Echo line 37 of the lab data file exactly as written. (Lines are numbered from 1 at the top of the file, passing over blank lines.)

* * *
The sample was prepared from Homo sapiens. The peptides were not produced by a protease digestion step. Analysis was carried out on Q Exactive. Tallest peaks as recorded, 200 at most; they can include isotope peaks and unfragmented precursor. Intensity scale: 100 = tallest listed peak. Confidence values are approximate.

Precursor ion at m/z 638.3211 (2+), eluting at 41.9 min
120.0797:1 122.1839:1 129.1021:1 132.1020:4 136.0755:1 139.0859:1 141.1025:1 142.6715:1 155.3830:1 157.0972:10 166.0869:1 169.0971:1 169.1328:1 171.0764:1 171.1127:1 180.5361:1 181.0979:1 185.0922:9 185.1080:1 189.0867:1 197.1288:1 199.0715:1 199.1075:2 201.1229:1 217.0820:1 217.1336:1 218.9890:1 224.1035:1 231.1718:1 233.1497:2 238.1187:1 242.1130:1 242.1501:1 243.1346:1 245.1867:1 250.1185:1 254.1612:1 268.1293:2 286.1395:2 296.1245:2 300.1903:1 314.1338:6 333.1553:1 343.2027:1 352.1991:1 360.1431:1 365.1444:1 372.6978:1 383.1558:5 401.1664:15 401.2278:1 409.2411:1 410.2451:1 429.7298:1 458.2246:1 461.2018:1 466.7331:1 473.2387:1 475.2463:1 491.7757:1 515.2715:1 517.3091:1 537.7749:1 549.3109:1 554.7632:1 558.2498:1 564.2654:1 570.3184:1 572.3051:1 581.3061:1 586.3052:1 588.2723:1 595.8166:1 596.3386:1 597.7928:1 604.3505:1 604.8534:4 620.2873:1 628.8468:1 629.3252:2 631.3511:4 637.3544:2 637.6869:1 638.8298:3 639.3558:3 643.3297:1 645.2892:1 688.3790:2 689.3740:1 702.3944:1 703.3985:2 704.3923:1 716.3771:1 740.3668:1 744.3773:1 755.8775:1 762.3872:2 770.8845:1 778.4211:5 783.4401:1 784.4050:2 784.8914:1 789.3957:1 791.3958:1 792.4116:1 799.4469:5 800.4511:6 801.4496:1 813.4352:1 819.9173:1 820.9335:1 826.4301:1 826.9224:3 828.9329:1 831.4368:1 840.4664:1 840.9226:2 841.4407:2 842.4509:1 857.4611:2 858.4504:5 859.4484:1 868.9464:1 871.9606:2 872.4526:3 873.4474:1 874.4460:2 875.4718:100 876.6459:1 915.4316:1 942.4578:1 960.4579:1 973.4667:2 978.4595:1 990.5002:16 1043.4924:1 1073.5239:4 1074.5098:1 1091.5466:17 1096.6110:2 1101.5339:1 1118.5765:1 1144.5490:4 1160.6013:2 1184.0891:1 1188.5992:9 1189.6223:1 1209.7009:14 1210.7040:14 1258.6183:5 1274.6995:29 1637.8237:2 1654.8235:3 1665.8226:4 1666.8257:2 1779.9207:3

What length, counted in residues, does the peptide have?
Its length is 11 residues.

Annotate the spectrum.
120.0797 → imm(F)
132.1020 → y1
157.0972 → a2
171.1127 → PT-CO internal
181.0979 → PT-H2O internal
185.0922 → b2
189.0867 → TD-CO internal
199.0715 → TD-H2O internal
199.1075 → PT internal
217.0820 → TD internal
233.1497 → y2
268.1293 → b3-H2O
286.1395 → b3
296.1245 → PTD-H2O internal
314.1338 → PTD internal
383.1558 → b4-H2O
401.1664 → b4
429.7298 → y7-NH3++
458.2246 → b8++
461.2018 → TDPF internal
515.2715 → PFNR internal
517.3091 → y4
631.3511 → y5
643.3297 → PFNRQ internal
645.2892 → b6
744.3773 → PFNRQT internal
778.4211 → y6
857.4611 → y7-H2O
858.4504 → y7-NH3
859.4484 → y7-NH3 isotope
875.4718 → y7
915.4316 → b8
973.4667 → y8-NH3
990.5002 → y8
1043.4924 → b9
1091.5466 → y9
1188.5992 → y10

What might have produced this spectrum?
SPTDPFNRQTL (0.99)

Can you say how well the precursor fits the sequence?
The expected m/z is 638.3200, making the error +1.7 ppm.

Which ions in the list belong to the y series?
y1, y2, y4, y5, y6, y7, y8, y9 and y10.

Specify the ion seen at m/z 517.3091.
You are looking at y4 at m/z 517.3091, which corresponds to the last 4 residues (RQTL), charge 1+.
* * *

875.4718 → y7